Tuesday 22 January 2008

The Morning After: Indaba or Prozac?

Yesterday was officially the most depressing day of the year. Dr Cliff Arnalls of Cardiff University has worked out exactly how depressing yesterday was and why:

The formula for the day of misery reads 1/8W+(D-d) 3/8xTQ MxNA.

Where W is weather, D is debt - minus the money (d) due on January's pay day - and T is the time since Christmas. Q is the period since the failure to quit a bad habit, M stands for general motivational levels and NA is the need to take action and do something about it.

Help! I need somebody. Help! Not just anybody... The Royal College of GP’s suggests
Exercise and bibliotherapy - reading a number of books to allow people to understand their own symptoms and how to control them.
Hot Dog! Another thing you can do to try and cheer yourself up is study the programme for the Lambeth Conference, launched yesterday, the most Depressing Day of the Year (so far?).

The Conference this year has two key points of focus: strengthening the sense of a shared Anglican identity among the bishops from around the world, and helping to equip bishops for the role they increasingly have as leaders in mission, involved in a whole variety of ways in helping the Church grow. Because none of this would happen without a deeper commitment to prayer and studying the Bible, this year’s Conference will begin with a couple of days’ retreat, in which we can spend time together in quiet and begin to direct our minds towards the central issues of faith. And as in previous Conferences, every day will begin with worship and Bible study in small groups.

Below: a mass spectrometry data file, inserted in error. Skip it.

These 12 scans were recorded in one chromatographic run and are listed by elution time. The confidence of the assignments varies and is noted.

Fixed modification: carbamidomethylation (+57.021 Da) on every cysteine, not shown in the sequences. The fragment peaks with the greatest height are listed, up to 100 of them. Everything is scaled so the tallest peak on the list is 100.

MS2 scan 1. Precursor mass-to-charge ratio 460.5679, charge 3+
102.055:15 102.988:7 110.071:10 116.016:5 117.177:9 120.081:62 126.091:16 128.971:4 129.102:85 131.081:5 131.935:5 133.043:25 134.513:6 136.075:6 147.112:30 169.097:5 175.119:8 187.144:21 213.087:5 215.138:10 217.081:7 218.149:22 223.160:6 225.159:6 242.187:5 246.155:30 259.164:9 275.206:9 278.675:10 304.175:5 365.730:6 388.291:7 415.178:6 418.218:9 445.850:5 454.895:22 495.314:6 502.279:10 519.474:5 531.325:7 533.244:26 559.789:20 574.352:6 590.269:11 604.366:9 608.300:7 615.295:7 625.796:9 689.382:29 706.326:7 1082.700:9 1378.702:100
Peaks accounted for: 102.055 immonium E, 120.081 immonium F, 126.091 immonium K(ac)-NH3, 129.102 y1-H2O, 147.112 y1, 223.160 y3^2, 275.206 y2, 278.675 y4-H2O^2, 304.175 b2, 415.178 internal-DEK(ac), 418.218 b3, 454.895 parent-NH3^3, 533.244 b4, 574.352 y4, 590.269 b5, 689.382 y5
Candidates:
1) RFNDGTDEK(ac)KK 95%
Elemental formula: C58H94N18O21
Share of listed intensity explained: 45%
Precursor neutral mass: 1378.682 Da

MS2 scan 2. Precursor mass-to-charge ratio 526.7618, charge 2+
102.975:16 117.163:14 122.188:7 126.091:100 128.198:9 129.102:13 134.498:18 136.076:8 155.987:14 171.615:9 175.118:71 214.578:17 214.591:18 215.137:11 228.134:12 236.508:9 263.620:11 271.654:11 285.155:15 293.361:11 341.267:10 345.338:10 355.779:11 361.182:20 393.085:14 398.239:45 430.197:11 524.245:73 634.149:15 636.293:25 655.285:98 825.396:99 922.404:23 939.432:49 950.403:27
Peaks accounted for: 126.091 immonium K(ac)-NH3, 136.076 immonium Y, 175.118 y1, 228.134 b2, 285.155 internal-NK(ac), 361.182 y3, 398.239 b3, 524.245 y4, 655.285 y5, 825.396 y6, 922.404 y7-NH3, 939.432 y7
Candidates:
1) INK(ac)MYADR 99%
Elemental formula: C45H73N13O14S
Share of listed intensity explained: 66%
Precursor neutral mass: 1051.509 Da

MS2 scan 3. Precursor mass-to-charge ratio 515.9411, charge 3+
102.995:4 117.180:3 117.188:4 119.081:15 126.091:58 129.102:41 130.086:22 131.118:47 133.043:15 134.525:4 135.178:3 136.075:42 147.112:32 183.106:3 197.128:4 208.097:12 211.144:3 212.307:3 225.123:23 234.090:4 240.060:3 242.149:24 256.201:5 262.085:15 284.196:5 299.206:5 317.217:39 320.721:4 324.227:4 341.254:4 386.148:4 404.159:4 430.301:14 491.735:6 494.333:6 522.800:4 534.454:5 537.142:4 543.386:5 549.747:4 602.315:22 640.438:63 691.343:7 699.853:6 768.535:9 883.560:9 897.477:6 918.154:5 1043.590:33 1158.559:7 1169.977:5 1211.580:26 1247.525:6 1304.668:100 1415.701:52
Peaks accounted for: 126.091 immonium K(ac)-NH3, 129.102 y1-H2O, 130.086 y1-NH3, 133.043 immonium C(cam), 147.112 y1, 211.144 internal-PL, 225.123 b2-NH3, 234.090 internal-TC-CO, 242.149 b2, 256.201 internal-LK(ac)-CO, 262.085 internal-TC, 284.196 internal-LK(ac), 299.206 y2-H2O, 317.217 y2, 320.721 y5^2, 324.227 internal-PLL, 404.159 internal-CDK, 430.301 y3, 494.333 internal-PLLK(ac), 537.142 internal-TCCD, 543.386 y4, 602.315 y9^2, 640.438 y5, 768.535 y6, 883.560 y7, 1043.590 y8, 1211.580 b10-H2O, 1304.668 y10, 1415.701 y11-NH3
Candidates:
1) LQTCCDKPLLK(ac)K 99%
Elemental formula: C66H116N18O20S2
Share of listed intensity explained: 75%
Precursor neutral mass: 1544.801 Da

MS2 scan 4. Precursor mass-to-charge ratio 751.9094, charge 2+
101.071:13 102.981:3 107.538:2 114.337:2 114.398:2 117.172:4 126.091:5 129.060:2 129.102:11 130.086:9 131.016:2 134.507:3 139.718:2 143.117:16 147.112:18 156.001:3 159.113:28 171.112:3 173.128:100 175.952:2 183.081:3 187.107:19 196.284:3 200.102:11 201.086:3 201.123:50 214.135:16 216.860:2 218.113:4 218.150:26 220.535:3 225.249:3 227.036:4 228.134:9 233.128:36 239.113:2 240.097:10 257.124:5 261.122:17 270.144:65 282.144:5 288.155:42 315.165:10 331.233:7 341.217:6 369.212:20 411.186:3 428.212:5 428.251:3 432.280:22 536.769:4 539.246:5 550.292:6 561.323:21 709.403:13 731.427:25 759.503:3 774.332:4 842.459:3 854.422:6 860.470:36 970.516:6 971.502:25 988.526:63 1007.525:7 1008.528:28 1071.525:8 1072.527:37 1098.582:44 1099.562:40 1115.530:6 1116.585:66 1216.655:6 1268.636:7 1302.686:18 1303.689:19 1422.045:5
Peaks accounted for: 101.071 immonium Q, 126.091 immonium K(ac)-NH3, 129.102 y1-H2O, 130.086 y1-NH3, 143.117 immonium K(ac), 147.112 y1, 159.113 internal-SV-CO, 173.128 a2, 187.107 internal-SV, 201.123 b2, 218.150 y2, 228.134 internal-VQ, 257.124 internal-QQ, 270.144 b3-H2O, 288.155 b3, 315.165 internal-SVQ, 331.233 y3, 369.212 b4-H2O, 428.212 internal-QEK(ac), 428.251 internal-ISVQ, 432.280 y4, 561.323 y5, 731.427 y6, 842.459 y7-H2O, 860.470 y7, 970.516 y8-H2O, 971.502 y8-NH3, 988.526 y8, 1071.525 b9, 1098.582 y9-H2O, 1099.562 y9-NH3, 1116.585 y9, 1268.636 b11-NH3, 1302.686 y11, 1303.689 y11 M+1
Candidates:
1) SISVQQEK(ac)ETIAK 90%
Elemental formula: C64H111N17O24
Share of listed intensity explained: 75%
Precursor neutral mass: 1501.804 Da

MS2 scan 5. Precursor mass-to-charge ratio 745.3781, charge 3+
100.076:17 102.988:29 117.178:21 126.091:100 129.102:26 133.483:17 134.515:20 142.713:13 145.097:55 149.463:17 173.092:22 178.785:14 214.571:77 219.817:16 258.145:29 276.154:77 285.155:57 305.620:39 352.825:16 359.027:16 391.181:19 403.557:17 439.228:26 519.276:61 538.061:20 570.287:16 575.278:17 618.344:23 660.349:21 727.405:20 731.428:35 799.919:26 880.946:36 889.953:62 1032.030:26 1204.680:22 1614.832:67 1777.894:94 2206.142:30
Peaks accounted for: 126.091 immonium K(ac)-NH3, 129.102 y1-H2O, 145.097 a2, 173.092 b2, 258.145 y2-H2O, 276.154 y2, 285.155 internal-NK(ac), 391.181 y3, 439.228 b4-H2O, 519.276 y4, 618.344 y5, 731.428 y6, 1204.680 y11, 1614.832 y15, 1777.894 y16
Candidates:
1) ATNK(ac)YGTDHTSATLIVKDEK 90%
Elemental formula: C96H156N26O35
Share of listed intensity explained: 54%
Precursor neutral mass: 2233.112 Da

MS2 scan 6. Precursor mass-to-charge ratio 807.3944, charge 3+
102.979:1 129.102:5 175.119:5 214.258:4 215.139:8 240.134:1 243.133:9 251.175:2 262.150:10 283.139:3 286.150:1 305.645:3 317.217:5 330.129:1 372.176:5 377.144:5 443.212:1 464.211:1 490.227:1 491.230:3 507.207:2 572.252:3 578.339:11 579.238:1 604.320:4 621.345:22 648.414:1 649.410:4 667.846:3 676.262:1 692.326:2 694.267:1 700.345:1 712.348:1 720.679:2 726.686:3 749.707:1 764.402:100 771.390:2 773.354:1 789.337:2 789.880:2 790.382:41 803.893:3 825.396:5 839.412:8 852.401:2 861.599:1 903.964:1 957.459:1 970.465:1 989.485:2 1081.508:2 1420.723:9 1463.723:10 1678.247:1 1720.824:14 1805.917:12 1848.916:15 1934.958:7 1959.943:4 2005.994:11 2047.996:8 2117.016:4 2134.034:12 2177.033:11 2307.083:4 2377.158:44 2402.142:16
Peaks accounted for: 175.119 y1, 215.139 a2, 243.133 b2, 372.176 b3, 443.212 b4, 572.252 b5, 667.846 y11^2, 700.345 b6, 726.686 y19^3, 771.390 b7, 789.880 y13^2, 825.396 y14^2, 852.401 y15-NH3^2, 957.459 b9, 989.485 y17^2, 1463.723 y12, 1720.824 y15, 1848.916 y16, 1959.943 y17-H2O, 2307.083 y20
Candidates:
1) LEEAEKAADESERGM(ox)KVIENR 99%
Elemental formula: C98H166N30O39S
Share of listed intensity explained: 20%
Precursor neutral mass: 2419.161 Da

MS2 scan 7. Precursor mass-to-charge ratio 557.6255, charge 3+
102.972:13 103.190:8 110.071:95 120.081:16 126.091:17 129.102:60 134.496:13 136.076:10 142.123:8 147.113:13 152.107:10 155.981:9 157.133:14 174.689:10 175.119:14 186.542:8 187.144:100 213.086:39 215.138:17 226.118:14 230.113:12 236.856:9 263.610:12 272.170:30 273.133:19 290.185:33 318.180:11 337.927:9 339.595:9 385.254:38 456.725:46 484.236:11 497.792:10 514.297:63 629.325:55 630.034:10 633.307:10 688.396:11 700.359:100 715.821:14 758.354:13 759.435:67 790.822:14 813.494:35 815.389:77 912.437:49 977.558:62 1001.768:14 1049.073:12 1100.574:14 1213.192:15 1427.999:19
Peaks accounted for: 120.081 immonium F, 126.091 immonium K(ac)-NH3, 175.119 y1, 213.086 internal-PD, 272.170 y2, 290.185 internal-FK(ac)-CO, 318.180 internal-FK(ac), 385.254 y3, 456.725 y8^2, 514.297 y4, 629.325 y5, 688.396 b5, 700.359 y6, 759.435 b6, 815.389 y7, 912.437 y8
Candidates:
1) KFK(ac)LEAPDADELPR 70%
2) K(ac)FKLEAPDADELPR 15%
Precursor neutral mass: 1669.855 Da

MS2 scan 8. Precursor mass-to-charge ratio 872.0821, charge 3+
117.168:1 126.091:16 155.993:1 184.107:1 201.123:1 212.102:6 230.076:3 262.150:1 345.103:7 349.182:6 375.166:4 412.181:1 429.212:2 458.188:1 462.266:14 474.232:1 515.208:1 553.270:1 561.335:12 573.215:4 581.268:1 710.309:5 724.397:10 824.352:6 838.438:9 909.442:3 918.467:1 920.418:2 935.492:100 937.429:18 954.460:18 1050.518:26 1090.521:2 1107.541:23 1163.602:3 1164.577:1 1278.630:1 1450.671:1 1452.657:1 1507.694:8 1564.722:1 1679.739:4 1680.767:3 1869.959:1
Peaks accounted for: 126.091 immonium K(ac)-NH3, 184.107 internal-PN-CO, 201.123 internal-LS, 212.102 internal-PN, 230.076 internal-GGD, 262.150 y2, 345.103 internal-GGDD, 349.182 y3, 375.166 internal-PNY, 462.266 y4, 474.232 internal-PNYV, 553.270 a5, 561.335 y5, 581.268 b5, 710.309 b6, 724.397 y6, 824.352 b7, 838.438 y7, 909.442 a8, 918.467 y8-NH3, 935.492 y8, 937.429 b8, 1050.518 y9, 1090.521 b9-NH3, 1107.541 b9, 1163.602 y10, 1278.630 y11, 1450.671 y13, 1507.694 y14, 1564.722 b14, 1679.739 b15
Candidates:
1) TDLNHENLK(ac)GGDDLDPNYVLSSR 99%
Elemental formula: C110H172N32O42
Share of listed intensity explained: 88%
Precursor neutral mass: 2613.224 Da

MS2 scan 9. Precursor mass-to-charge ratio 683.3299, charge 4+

We’ve been exceptionally lucky in the gifts and the vision of the Design Group for this year’s Conference. Drawn from a wide range of backgrounds, they have come together in a remarkable way to create not only a programme of events – about which we can speak in more detail later – but a whole way of doing business. In contrast to previous Conferences, we have planned a larger number of medium-sized groups instead of larger issue-focused groups, so that more people can have a say in the discussion. We’ve called these ‘indaba’ groups, picking up an African word for meetings where significant questions are worked through in a community.

“Indaba” is Zulu/ Xhosa thing — the IzinDuna come together to do mutual business in a way which enables each to be heard, and wisdom to emerge from the group. It’s rather like a monastic chapter. It’s radically different from either Institutionalism, where people pretend to agree to save public face, Imperialism, where Billy the Bully rules OK, or Fascism, where you leave your brain at the door and the Führer tells you what to do because he’s always right.

Indaba is a noble ideal. It’s how the early Churches worked, often amidst bitter controversy, as every Patristics student is amazed to discover. Then, slowly, between the fourth and eleventh centuries, like formaldehyde, institutionalism and Roman imperialism seeped in. The reformation was a reaction to all that. Indaba is a gloriously messy concept. It annoys Anal Retentives, Bullies and Fascists, as well as lazy journos who can only understand punchups.

It’s counterintuitive, but indaba, if you stick with it, raises spirits and offers hope to the world.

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